US court told of "sad" Iraq massacre, trial continues
Published Wednesday, January 11, 2012
US marines could see only "silhouettes" as they entered a house where some of a total of 24 Iraqi civilians were massacred in a controversial 2005 shooting, a soldier said Tuesday.
Speaking at a court martial of squad leader Staff Sergeant Frank Wuterich, another intelligence officer described the "sad" scenes following the killings in the Iraqi town of Haditha.
Squad member Lance Corporal Stephen Tatum was in the thick of the house-to-house search for insurgents after an early morning bombing which killed one of their US colleagues on 19 November 2005.
On the second day of the month-long trial in California, the former Marine testified he heard between 5-15 rounds of semi-automatic weapon fire after the bombing, and was ordered by Wuterich to "treat the house as hostile."
Tatum said he felt he was not required to positively identify anyone in the house since it had been declared hostile, and could not confirm that the small arms fire came from the building.
Wuterich, Tatum and two other squad members entered the house. "As dark as it was, I didn't see much of anything, just targets – saw silhouettes, big, small, a man kneeling," Tatum testified.
He said he threw two grenades into the house in an operation called "double fragging" to "clear" the room. "Frag and clear. Two grenades, sometimes three, are sometimes appropriate," he said.
Visibility in the house was bad because there was so much dust in the air after the grenades were thrown, added the Fallujah combat veteran, granted immunity in 2008 when he was ordered to testify for US authorities.
In all, 19 people were killed in several houses along with five men who pulled up near the scene in a car, sparking one of the most controversial criminal cases involving US forces during the nearly nine-year-long Iraq war.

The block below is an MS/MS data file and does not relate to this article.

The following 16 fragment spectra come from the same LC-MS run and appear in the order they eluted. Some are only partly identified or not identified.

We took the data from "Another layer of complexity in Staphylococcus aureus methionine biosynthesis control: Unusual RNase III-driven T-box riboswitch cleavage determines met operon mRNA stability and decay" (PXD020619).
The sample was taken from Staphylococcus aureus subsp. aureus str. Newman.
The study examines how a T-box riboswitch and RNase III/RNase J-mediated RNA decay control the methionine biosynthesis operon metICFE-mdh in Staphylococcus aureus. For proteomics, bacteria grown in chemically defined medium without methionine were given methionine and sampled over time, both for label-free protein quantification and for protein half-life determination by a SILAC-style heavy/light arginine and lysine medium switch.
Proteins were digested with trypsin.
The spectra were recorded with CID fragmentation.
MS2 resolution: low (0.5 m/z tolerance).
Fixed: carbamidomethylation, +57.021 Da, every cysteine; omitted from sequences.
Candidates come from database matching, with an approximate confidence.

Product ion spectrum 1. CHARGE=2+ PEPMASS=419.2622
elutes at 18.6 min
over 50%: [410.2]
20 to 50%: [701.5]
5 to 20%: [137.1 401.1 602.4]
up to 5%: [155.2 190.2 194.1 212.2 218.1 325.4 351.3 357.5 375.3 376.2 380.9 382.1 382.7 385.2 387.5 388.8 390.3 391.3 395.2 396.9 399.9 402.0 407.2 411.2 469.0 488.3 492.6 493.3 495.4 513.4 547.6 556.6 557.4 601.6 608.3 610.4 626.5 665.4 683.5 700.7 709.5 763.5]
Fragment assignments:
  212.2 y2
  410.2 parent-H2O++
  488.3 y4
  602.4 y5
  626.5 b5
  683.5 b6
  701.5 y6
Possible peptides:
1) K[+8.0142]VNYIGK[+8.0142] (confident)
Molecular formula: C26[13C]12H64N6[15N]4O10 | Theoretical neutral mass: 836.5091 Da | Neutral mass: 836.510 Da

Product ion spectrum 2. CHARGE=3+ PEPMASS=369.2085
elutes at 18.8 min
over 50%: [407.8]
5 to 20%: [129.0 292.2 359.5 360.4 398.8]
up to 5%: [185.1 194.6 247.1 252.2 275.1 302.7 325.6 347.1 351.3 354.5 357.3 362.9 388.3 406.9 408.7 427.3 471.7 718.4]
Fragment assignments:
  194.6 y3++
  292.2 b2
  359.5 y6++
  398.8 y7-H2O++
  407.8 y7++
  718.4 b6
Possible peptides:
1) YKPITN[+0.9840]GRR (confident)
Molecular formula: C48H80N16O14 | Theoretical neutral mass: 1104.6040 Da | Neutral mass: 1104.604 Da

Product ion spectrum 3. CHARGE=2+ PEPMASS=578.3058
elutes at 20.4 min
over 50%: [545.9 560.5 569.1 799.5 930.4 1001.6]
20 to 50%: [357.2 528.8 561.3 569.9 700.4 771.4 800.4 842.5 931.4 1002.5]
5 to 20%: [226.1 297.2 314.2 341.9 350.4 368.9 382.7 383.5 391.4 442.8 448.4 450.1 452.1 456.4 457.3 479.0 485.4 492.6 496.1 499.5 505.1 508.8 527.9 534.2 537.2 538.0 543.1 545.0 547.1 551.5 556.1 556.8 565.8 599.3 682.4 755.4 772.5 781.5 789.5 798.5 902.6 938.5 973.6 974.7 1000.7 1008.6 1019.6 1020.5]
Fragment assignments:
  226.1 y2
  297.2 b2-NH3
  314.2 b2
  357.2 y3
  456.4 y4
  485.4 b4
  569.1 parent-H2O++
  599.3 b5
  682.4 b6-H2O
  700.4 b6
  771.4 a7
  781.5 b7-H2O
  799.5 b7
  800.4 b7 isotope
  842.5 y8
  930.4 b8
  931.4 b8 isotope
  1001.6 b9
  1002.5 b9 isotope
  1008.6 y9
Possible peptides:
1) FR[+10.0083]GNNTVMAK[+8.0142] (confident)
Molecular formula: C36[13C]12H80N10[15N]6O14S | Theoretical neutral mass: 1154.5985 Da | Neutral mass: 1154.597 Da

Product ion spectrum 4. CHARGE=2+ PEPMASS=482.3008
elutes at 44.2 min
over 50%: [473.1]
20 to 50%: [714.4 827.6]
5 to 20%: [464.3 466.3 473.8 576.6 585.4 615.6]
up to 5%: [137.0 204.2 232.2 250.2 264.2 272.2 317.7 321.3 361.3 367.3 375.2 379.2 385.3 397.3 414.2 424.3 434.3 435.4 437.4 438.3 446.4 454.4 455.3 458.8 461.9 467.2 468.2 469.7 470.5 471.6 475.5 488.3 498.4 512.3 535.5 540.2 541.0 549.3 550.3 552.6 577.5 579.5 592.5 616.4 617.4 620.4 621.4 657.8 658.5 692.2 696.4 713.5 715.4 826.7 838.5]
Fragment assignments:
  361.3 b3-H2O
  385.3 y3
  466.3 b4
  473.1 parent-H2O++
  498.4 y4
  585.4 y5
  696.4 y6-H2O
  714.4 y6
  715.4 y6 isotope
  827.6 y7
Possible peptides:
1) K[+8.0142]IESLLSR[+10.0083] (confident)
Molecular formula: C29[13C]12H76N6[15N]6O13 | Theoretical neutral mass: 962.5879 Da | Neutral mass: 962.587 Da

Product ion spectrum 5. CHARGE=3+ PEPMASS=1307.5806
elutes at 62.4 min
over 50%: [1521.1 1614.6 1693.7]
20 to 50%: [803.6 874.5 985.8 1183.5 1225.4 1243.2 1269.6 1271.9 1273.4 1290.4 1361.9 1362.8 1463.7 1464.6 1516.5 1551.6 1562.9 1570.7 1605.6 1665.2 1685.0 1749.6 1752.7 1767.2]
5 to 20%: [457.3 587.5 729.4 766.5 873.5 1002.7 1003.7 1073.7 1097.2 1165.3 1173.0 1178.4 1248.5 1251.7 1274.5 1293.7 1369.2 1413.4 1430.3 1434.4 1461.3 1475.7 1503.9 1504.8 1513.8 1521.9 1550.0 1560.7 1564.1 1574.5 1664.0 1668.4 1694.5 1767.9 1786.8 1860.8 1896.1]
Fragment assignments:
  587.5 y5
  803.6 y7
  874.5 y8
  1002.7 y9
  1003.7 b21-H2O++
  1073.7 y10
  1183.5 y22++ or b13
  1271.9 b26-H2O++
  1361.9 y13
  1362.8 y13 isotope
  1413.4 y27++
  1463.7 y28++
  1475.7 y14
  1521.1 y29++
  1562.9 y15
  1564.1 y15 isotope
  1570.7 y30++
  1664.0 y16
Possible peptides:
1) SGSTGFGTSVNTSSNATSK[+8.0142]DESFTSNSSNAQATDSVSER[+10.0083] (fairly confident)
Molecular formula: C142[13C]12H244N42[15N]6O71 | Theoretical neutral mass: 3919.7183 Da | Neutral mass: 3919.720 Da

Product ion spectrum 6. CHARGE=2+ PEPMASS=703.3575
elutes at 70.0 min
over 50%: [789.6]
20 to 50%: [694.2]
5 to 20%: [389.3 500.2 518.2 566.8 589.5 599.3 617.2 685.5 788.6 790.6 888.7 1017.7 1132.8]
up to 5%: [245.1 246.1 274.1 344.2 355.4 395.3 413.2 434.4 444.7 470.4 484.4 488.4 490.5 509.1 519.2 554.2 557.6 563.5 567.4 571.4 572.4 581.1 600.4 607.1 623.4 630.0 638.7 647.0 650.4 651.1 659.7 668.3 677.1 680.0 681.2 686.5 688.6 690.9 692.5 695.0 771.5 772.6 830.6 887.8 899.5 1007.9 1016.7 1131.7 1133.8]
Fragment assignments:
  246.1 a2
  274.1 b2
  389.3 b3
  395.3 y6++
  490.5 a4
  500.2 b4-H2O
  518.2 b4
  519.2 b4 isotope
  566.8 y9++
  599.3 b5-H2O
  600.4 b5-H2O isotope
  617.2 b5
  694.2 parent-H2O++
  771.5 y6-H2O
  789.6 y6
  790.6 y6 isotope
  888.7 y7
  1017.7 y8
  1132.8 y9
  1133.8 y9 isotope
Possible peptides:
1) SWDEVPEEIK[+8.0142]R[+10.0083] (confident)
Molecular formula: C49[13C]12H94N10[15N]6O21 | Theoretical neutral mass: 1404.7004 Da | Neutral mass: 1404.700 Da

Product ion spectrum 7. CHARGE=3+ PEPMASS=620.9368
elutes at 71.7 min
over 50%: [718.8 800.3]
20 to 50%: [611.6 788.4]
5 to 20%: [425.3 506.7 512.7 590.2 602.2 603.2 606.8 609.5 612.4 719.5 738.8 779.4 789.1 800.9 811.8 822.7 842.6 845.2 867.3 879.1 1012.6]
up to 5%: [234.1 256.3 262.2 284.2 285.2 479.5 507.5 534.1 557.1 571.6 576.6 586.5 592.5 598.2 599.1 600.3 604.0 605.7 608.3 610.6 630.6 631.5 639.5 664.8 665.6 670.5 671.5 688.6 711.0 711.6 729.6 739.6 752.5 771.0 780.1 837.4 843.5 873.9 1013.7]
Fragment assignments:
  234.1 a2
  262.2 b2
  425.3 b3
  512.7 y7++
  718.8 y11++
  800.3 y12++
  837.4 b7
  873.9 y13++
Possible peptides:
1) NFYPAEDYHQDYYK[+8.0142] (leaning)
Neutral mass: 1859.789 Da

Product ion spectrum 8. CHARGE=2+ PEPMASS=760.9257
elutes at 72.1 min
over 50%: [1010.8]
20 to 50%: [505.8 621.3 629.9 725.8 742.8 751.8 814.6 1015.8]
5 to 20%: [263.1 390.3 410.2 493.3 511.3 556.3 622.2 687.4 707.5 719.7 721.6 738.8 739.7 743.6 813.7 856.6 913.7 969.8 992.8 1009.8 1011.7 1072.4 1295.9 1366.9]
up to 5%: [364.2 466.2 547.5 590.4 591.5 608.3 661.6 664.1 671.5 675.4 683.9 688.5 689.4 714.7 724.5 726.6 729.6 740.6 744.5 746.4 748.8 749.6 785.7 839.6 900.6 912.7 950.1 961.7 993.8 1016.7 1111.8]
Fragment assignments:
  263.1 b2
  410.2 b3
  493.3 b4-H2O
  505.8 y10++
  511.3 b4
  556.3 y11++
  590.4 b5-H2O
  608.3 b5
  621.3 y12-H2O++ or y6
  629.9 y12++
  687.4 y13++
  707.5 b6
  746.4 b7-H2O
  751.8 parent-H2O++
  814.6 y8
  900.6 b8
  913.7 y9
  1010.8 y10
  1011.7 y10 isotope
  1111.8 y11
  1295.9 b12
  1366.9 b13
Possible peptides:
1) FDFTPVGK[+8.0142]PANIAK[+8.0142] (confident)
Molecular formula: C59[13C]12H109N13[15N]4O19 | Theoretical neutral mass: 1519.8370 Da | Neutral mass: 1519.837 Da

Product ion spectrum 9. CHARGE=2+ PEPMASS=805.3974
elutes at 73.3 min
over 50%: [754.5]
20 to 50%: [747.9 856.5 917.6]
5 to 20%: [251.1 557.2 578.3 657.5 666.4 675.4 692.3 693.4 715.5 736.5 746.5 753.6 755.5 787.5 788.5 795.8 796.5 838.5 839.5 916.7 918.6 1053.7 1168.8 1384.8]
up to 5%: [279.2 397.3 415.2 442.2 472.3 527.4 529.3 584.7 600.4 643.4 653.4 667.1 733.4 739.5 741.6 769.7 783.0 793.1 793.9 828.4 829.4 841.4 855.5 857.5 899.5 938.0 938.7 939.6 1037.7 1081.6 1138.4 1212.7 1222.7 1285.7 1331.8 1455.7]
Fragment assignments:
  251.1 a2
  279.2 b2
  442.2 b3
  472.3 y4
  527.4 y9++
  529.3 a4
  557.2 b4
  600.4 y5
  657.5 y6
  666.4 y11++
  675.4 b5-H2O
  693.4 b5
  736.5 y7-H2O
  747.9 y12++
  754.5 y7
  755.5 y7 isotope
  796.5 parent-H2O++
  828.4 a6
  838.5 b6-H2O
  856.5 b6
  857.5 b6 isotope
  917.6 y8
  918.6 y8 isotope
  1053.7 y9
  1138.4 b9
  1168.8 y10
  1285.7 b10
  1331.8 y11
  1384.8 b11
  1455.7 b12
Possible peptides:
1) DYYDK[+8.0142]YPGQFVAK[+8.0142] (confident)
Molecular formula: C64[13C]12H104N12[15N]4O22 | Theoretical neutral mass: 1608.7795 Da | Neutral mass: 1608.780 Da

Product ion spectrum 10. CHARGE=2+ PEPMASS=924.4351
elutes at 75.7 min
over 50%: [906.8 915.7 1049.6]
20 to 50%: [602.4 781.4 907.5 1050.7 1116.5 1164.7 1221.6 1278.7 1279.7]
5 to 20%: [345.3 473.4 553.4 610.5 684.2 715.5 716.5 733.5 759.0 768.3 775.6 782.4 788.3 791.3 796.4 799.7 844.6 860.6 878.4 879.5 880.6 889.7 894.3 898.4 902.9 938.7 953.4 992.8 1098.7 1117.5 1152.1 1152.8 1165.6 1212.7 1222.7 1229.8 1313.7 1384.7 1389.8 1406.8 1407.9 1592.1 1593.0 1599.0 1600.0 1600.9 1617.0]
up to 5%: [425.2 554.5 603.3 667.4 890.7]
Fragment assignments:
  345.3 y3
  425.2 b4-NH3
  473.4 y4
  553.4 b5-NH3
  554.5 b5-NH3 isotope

The victims included 10 women and children killed at point-blank range. Six people were killed in one house, most shot in the head, including women and children huddled in a bedroom.
The other seven Marines charged in the case have been exonerated through various legal rulings, fueling anger in Iraq, where authorities had pushed for US troops to be subject to Iraqi justice before the US pullout in December.
Counter-intelligence officer Staff Sergeant Justin Laughner meanwhile said that after the bombing and killings he was "told to grab my gear and get an interpreter because there might be some wounded insurgents out there."
Laughner took his camera to photograph the bodies outside the car that drove up near the bombing scene and the bodies inside the houses swept by Wuterich's squad.
He said he looked for identity cards on the victims but did not believe any were insurgents. Instead, he found the bodies of elderly men and women, as well as younger women and children in bedrooms and other locations in the houses.
"I didn't want to stay in the bedroom any longer than I had to; I just thought it was all very sad. This is a sad event that happened with these people," Laughner testified.
Wuterich, 31, has pleaded not guilty to nine counts of voluntary manslaughter, along with charges of dereliction of duty and assault, for his role in the deaths of the Iraqis.
If convicted of all the offenses, he could be sentenced to more than 150 years in prison.
Wuterich remains on active duty at Camp Pendleton, north of San Diego, while awaiting resolution of his case.
Total Iraqi deaths during the US nine-year occupation vary with different studies ranging from at least 150,000 to over 600,000.
Accounts of US atrocities occasionally surfaced in the media, the most damning being the torture of detainees in the notorious Abu Ghraib prison and the massacre in Fallujah in 2004.
US and NATO refused Iraqi insistence that its soldiers be subject to Iraqi laws, lending to training programs for Iraqi security forces being ended and US and NATO forces vacating the war-ravaged country.
Many US troops and private contractors accused of committing war crimes, such as Tatum, have thus gone unpunished as a consequence.